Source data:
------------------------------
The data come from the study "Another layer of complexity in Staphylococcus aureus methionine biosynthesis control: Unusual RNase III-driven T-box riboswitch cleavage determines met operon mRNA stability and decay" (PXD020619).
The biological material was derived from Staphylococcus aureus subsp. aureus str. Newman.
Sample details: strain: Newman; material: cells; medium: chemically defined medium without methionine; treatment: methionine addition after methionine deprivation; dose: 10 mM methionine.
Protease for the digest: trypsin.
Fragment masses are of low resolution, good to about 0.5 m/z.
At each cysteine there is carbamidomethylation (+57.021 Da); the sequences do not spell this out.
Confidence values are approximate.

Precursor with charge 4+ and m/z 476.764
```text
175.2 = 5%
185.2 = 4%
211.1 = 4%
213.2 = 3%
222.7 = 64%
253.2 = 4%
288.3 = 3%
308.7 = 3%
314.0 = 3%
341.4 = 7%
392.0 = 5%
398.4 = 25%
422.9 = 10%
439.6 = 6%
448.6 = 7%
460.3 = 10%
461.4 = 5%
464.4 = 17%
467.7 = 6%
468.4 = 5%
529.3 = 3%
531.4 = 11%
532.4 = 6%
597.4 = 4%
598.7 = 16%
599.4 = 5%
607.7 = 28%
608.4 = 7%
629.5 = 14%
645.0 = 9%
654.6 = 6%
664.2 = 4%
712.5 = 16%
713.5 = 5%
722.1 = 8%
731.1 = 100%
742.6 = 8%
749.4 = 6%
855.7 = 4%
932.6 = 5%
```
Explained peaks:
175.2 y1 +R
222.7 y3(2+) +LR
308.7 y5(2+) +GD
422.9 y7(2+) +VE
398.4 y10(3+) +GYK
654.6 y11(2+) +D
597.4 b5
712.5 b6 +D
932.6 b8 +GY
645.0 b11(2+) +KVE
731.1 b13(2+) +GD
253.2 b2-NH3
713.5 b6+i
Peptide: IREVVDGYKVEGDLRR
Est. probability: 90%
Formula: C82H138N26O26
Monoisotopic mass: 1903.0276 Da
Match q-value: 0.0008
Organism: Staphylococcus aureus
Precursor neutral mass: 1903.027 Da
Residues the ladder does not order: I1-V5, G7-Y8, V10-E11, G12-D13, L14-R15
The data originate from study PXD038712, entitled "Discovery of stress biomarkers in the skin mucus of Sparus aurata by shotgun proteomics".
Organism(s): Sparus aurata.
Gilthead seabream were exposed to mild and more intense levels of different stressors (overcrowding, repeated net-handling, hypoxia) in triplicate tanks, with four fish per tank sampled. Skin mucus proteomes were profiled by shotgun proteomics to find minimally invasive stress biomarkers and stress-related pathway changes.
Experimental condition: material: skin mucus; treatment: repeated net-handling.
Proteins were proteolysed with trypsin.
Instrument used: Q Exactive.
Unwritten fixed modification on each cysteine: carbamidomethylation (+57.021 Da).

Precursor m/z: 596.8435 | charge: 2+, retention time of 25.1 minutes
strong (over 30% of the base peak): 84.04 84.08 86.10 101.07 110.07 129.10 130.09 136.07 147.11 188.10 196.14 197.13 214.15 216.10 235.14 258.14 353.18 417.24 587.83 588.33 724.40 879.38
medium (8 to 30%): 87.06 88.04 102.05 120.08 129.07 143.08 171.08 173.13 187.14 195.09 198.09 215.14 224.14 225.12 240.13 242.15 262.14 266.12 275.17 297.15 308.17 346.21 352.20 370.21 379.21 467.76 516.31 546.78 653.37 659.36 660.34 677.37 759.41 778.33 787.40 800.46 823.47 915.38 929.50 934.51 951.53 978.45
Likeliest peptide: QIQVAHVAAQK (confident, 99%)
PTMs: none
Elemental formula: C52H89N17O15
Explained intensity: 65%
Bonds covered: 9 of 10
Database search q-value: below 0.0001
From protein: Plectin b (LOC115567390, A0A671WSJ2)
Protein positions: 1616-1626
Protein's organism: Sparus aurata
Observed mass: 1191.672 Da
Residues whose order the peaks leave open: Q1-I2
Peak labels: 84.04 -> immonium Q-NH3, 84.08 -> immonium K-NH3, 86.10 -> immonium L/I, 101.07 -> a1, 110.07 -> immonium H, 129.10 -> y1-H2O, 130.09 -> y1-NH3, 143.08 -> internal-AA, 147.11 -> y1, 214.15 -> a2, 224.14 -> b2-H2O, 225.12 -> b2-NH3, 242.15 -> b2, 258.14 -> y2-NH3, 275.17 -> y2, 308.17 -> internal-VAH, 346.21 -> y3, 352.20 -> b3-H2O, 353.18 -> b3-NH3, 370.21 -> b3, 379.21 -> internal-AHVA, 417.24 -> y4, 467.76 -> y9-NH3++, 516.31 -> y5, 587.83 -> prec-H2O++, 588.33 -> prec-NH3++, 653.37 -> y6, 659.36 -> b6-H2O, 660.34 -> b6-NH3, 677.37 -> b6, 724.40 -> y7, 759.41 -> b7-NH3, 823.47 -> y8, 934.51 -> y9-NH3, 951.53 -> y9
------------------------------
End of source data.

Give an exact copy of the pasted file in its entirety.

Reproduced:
The data come from the study "Another layer of complexity in Staphylococcus aureus methionine biosynthesis control: Unusual RNase III-driven T-box riboswitch cleavage determines met operon mRNA stability and decay" (PXD020619).
The biological material was derived from Staphylococcus aureus subsp. aureus str. Newman.
Sample details: strain: Newman; material: cells; medium: chemically defined medium without methionine; treatment: methionine addition after methionine deprivation; dose: 10 mM methionine.
Protease for the digest: trypsin.
Fragment masses are of low resolution, good to about 0.5 m/z.
At each cysteine there is carbamidomethylation (+57.021 Da); the sequences do not spell this out.
Confidence values are approximate.

Precursor with charge 4+ and m/z 476.764
```text
175.2 = 5%
185.2 = 4%
211.1 = 4%
213.2 = 3%
222.7 = 64%
253.2 = 4%
288.3 = 3%
308.7 = 3%
314.0 = 3%
341.4 = 7%
392.0 = 5%
398.4 = 25%
422.9 = 10%
439.6 = 6%
448.6 = 7%
460.3 = 10%
461.4 = 5%
464.4 = 17%
467.7 = 6%
468.4 = 5%
529.3 = 3%
531.4 = 11%
532.4 = 6%
597.4 = 4%
598.7 = 16%
599.4 = 5%
607.7 = 28%
608.4 = 7%
629.5 = 14%
645.0 = 9%
654.6 = 6%
664.2 = 4%
712.5 = 16%
713.5 = 5%
722.1 = 8%
731.1 = 100%
742.6 = 8%
749.4 = 6%
855.7 = 4%
932.6 = 5%
```
Explained peaks:
175.2 y1 +R
222.7 y3(2+) +LR
308.7 y5(2+) +GD
422.9 y7(2+) +VE
398.4 y10(3+) +GYK
654.6 y11(2+) +D
597.4 b5
712.5 b6 +D
932.6 b8 +GY
645.0 b11(2+) +KVE
731.1 b13(2+) +GD
253.2 b2-NH3
713.5 b6+i
Peptide: IREVVDGYKVEGDLRR
Est. probability: 90%
Formula: C82H138N26O26
Monoisotopic mass: 1903.0276 Da
Match q-value: 0.0008
Organism: Staphylococcus aureus
Precursor neutral mass: 1903.027 Da
Residues the ladder does not order: I1-V5, G7-Y8, V10-E11, G12-D13, L14-R15
The data originate from study PXD038712, entitled "Discovery of stress biomarkers in the skin mucus of Sparus aurata by shotgun proteomics".
Organism(s): Sparus aurata.
Gilthead seabream were exposed to mild and more intense levels of different stressors (overcrowding, repeated net-handling, hypoxia) in triplicate tanks, with four fish per tank sampled. Skin mucus proteomes were profiled by shotgun proteomics to find minimally invasive stress biomarkers and stress-related pathway changes.
Experimental condition: material: skin mucus; treatment: repeated net-handling.
Proteins were proteolysed with trypsin.
Instrument used: Q Exactive.
Unwritten fixed modification on each cysteine: carbamidomethylation (+57.021 Da).

Precursor m/z: 596.8435 | charge: 2+, retention time of 25.1 minutes
strong (over 30% of the base peak): 84.04 84.08 86.10 101.07 110.07 129.10 130.09 136.07 147.11 188.10 196.14 197.13 214.15 216.10 235.14 258.14 353.18 417.24 587.83 588.33 724.40 879.38
medium (8 to 30%): 87.06 88.04 102.05 120.08 129.07 143.08 171.08 173.13 187.14 195.09 198.09 215.14 224.14 225.12 240.13 242.15 262.14 266.12 275.17 297.15 308.17 346.21 352.20 370.21 379.21 467.76 516.31 546.78 653.37 659.36 660.34 677.37 759.41 778.33 787.40 800.46 823.47 915.38 929.50 934.51 951.53 978.45
Likeliest peptide: QIQVAHVAAQK (confident, 99%)
PTMs: none
Elemental formula: C52H89N17O15
Explained intensity: 65%
Bonds covered: 9 of 10
Database search q-value: below 0.0001
From protein: Plectin b (LOC115567390, A0A671WSJ2)
Protein positions: 1616-1626
Protein's organism: Sparus aurata
Observed mass: 1191.672 Da
Residues whose order the peaks leave open: Q1-I2
Peak labels: 84.04 -> immonium Q-NH3, 84.08 -> immonium K-NH3, 86.10 -> immonium L/I, 101.07 -> a1, 110.07 -> immonium H, 129.10 -> y1-H2O, 130.09 -> y1-NH3, 143.08 -> internal-AA, 147.11 -> y1, 214.15 -> a2, 224.14 -> b2-H2O, 225.12 -> b2-NH3, 242.15 -> b2, 258.14 -> y2-NH3, 275.17 -> y2, 308.17 -> internal-VAH, 346.21 -> y3, 352.20 -> b3-H2O, 353.18 -> b3-NH3, 370.21 -> b3, 379.21 -> internal-AHVA, 417.24 -> y4, 467.76 -> y9-NH3++, 516.31 -> y5, 587.83 -> prec-H2O++, 588.33 -> prec-NH3++, 653.37 -> y6, 659.36 -> b6-H2O, 660.34 -> b6-NH3, 677.37 -> b6, 724.40 -> y7, 759.41 -> b7-NH3, 823.47 -> y8, 934.51 -> y9-NH3, 951.53 -> y9